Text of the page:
Monday, January 30, 2017

Why No Neon Was Perfect For The Hoxton's Finale

Credit: Stephen Kazumi (Instagram)
Saturday night saw a funeral of sorts, as people piled into The Hoxton for the final time. Fittingly, the Hunter Siegel led party, No Neon, was tapped to send the iconic club into the abyss. Despite being the host to countless epic parties and superstar DJs, The Hoxton has become synonymous with No Neon. They've combined to create utterly iconic images, showing the world the passion Toronto has for not only its Dark Plur host, but its numerous guests (AC Slater, Drezo, Dr. Fresch, Joyryde and others). No Neon has traveled, but its home will forever remain The Hoxton.

Of all the shows I've been to at The Hoxton, it's always No Neon that best illustrates what the 69 Bathurst venue had to offer. I'll always remember it for its tight, community feel as well as the unmistakable, rachet/lit party nature. What separates The Hoxton from the other venues I've been to is the closeness of the crowd and DJ; the connection and reciprocal energy sharing from DJ to crowd and back again is unparalleled. The stage was always packed with not only that night's DJs, there to support their peers, but others not playing that night, who couldn't help but take in the atmosphere.

This was only amplified when, after last call, The Hoxton's staff would join the hype crew on stage, giving back to the crowd, not just with their injection of energy but often pouring alcohol into their mouths. Ever since the party ended after 40+ minutes of encores, I've had perhaps the most iconic image of The Hoxton burnt into my head (the photo above): an overcrowded stage with Hunter in the middle commanding the decks, book-ended by Stephen Kazumi and two girls on either end of the yellow DJ table. Below I'll dive further into the night itself, with a chronological breakdown of events.
The night was billed as a Hunter Siegel open to close set, and that's essentially how it happened, although he did have help from a number of special guests. With the headliner also acting as the opener, people showed up early, sending the line outside around the corner shortly after 10 PM. It was noted by several people in line that it was especially dark, both because nearly everyone was wearing all black, and The Hoxton's neon sign was not lit. Whether this was done in light of it being a No Neon event inside or otherwise (it was not on for Joyryde the weekend prior), it seemed fitting.

Once inside I was greeted by countless familiar faces, both known acquaintances and unnamed revelers whom I had unknowingly partied with before. The scene was bittersweet, knowing that this would be my last time in such comfortable confines. The music in the early going was also easy and familiar, Hunter coming on the mic to say "I'm taking it easy right now cause we've got a lot left." The first few tracks I can recall include SNBRN and Sevenn's "What You Need" mixed into Hunter's "Bootleg Beat Control," shortly followed by his Wax Motif collab "All Night Man." Sometime later, after greeting more friends, Hunter dropped more of my favourite tracks including Wax Motif's "Krush Groove," and Gesaffelstein's "Control Movement" into the crazy good collab "OTF," which was birthed at No Neon early last year. It was at this point that I got close to the front of the stage, the floor felt like it was going to fall out from under us, and I began taking video after video (all on my Twitter, starting here).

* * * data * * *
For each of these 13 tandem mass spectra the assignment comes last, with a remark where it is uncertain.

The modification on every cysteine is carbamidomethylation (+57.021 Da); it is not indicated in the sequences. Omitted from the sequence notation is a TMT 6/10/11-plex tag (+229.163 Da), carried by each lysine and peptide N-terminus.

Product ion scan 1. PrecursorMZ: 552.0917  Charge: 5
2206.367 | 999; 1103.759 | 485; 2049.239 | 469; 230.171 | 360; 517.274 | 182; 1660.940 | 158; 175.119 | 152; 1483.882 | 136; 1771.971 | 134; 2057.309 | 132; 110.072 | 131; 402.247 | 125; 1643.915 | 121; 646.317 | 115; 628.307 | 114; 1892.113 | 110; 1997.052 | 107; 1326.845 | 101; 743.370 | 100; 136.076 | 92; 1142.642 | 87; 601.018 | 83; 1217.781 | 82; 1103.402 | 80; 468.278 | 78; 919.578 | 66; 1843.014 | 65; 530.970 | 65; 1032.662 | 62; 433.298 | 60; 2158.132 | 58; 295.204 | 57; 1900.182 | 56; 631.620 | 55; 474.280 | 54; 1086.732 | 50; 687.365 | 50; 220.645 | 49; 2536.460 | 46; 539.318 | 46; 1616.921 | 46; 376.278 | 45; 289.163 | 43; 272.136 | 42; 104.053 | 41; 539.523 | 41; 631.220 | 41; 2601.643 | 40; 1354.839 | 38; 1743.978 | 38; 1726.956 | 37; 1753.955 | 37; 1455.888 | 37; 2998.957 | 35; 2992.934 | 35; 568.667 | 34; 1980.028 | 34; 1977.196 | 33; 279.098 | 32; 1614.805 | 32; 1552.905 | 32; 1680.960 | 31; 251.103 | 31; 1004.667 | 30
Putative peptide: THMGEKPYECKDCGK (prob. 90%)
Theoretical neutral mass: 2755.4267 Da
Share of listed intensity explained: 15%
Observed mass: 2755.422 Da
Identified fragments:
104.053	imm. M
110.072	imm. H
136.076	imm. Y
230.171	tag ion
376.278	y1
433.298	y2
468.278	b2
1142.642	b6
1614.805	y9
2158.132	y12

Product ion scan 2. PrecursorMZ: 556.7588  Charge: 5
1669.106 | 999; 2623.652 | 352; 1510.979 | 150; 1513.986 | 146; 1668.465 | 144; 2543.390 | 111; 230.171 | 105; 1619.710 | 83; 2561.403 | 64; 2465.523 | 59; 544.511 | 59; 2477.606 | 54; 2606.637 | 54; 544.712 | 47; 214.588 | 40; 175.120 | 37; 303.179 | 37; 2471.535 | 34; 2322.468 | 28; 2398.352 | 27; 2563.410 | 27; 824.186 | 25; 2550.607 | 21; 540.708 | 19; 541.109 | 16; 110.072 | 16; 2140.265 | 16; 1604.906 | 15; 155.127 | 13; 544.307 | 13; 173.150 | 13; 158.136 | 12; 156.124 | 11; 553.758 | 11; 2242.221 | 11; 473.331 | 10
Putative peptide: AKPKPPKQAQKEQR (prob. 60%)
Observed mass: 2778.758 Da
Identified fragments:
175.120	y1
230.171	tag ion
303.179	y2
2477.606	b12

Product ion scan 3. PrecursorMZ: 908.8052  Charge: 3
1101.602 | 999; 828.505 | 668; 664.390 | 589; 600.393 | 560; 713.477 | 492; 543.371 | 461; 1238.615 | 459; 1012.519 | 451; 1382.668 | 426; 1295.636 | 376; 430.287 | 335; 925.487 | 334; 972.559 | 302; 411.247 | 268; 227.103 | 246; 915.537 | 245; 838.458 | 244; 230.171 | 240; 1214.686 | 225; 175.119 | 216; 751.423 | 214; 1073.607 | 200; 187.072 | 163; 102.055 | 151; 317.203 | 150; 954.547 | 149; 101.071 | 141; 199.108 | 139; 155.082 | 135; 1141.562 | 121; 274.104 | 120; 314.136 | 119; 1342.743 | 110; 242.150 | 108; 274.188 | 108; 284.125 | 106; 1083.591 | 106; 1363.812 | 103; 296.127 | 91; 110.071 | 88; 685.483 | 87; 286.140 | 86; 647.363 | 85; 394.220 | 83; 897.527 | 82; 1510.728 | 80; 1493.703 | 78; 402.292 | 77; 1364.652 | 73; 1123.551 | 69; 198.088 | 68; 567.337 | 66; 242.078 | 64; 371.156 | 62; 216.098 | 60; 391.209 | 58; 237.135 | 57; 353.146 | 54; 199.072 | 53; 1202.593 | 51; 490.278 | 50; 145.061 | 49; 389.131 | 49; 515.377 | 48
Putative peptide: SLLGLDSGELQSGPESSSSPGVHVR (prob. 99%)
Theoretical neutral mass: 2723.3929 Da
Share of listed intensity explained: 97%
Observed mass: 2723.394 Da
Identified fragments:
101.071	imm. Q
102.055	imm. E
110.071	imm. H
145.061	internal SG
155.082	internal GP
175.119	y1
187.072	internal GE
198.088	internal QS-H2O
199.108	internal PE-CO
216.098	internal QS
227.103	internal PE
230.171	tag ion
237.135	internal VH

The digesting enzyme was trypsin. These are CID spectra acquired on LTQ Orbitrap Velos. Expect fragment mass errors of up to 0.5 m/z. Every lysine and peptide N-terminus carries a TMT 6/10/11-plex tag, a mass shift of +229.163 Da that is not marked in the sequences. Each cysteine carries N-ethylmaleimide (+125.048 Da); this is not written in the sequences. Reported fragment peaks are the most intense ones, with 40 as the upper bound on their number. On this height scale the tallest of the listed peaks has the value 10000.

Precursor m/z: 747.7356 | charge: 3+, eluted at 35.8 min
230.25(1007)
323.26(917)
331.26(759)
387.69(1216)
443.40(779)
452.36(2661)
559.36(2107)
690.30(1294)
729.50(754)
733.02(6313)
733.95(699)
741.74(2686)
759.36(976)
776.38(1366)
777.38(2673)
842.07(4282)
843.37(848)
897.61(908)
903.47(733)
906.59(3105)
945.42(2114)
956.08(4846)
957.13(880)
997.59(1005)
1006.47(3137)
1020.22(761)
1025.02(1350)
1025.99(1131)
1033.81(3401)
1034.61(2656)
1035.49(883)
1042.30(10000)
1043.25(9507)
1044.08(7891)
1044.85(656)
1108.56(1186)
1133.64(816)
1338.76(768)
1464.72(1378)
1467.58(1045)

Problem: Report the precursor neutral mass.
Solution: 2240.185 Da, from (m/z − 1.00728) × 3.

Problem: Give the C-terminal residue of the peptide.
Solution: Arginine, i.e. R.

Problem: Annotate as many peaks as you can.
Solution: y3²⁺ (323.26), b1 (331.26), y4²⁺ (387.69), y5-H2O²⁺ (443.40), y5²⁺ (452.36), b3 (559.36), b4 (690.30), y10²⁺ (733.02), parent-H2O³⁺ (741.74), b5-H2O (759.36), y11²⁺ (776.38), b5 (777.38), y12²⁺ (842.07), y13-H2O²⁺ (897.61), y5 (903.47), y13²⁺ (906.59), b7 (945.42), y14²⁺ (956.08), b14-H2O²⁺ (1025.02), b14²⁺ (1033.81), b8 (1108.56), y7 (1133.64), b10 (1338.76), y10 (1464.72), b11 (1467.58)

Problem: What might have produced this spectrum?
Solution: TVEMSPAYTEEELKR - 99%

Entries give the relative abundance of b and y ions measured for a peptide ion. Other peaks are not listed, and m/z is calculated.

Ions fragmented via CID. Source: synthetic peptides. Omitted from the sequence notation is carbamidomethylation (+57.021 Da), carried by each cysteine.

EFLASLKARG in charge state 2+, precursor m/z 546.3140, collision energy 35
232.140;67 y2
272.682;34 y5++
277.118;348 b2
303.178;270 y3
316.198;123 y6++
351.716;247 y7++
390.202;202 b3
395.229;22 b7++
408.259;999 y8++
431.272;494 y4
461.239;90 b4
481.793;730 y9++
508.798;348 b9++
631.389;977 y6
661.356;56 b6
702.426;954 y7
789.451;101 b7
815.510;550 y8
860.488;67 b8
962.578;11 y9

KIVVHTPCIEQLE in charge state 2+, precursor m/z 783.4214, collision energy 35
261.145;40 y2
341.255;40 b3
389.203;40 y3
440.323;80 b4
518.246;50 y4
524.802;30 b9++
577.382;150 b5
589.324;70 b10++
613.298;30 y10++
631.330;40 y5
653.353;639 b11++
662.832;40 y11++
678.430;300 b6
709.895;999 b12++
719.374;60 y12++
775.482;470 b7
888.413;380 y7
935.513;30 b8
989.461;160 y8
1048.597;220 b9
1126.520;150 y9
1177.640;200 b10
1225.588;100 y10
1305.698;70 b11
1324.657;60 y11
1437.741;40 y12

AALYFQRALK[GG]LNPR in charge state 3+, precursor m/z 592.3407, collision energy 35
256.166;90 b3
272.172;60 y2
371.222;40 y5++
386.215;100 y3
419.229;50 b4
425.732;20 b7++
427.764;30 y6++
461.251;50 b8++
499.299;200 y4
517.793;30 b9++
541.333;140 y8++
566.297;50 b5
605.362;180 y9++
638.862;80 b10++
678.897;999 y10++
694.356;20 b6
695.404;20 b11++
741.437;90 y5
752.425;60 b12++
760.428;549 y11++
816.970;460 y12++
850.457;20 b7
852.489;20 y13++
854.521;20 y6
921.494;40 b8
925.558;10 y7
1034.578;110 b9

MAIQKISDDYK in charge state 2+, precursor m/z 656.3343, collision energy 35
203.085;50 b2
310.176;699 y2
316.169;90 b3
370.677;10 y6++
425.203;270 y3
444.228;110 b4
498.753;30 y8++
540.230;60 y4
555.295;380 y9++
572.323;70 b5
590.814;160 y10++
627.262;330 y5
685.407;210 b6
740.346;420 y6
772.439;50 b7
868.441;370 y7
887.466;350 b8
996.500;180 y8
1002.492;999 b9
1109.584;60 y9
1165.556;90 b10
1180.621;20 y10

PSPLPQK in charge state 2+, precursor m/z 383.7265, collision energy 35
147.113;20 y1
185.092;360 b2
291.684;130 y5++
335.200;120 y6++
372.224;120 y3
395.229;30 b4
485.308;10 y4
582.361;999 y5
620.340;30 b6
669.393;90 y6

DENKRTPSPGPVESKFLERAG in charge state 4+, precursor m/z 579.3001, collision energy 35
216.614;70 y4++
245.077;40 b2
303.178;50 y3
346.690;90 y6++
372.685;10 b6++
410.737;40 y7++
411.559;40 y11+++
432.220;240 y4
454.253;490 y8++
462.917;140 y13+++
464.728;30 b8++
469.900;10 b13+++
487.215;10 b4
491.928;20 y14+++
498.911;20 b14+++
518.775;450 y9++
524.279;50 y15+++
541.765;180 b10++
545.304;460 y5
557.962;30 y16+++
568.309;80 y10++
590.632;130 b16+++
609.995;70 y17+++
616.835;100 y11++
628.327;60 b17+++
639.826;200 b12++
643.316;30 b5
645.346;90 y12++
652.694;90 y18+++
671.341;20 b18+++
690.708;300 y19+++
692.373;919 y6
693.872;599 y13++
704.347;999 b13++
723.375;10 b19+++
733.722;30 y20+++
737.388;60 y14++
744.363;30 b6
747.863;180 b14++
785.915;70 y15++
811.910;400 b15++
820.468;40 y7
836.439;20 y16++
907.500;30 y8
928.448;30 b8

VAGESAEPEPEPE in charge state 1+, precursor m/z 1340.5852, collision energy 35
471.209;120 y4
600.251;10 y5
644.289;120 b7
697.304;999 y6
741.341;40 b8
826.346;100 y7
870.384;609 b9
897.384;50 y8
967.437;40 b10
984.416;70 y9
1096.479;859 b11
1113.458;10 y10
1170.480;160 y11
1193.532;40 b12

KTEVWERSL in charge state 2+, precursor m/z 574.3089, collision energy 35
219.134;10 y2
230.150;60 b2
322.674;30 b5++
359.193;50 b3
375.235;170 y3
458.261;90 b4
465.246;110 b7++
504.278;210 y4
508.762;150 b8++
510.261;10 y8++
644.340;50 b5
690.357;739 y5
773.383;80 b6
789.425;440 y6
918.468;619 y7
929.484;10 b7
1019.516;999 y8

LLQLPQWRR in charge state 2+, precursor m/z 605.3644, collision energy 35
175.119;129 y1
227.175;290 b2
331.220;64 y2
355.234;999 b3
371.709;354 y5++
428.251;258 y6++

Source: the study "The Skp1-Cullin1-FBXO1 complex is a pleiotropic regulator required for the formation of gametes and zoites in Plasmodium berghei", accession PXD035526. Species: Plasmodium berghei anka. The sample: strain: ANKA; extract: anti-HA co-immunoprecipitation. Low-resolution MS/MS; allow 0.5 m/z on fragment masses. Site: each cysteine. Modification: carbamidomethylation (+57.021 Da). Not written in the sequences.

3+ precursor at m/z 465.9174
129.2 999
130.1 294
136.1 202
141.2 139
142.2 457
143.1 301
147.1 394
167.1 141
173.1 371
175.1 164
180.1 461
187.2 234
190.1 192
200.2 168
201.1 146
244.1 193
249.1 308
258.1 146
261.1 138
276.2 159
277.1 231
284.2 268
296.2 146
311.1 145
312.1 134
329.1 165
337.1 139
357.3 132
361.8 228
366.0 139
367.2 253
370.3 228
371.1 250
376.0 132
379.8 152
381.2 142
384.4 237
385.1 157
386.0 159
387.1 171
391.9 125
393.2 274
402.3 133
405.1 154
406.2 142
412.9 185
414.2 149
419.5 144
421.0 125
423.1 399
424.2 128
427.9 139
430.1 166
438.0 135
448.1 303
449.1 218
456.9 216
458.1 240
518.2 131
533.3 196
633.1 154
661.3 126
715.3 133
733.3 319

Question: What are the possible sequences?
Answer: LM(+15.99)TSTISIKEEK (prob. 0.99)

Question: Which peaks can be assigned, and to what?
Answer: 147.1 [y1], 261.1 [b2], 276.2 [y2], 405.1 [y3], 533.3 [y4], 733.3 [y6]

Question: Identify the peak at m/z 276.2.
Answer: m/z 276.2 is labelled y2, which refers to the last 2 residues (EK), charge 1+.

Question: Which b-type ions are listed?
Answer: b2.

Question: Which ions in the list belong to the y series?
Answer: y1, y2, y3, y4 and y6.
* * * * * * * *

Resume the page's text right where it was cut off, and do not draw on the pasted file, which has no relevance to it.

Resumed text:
Before the night began, Hunter tweeted about having "entirely new 6hrs" and while he proceeded to play a hell of a lot of new material, including his forthcoming remix of Grandtheft's "Easy Go," he also treated us to an onslaught of nostalgia. At once point he went from Skrillex's "Scary Monsters and Nice Sprites," to DJ Snake's "New Slaves," to RL Grime's "Love Sosa" and Rusko's "Woo Boost."

Being so close to the front, I noticed my favourite spot at the left side of the stage was open and proceeded to take a couple videos that I hope encapsulate the connection between DJ and crowd, which made it my favourite spot to take in events at The Hoxton. While the view is occasionally obstructed by photographers, there is no better way to take in the interaction between DJ and crowd. The two videos (here and here) show the peak of Hunter's set before the special guests came out.

Hunter was joined on stage by Grandtheft, Sleepy Tom, Omar LinX, Zeds Dead and Keys N Krates. There was a lot of back to back action as Grandtheft dropped Gesaffelstein's "Pursuit," Sleepy Tom with Cesqeaux's "The Dopest," then Grandtheft again with Skepta's "Shutdown," to which Hunter clapped back with Klaxx's "Dead," which lead into the following video, in turn leading into Grandtheft's "Flying." Things started to get foggy for me following this, perhaps the party was getting too lit for me to handle. I also stopped tweeting for more than 30 mins, maybe because my phone was about to die.

By this time the crowd was starting to thin out, however I had promised myself I'd stay till the bitter end, wanting to see the lights come on one last time, wondering what the last track to come out of The Hoxton's speakers would be. Before the seemingly endless encores and outpouring of love from both the fans and the DJs, I was able to capture a couple more videos (here and here). Both came before 3AM while the final track, Neil Young's "Heart Of Gold," was dropped at approximately 4:35. Despite continued chants of "One more song! One more song!" "We're going till 6!" "They're going to have to drag us out of here!" the plug was finally pulled and The Hoxton was essentially no more. I leave you the image and video below, both from Stephen Kazumi. Here's to more No Neon's in the future!
Credit: Hunter Siegel via (Stephen Kazumi)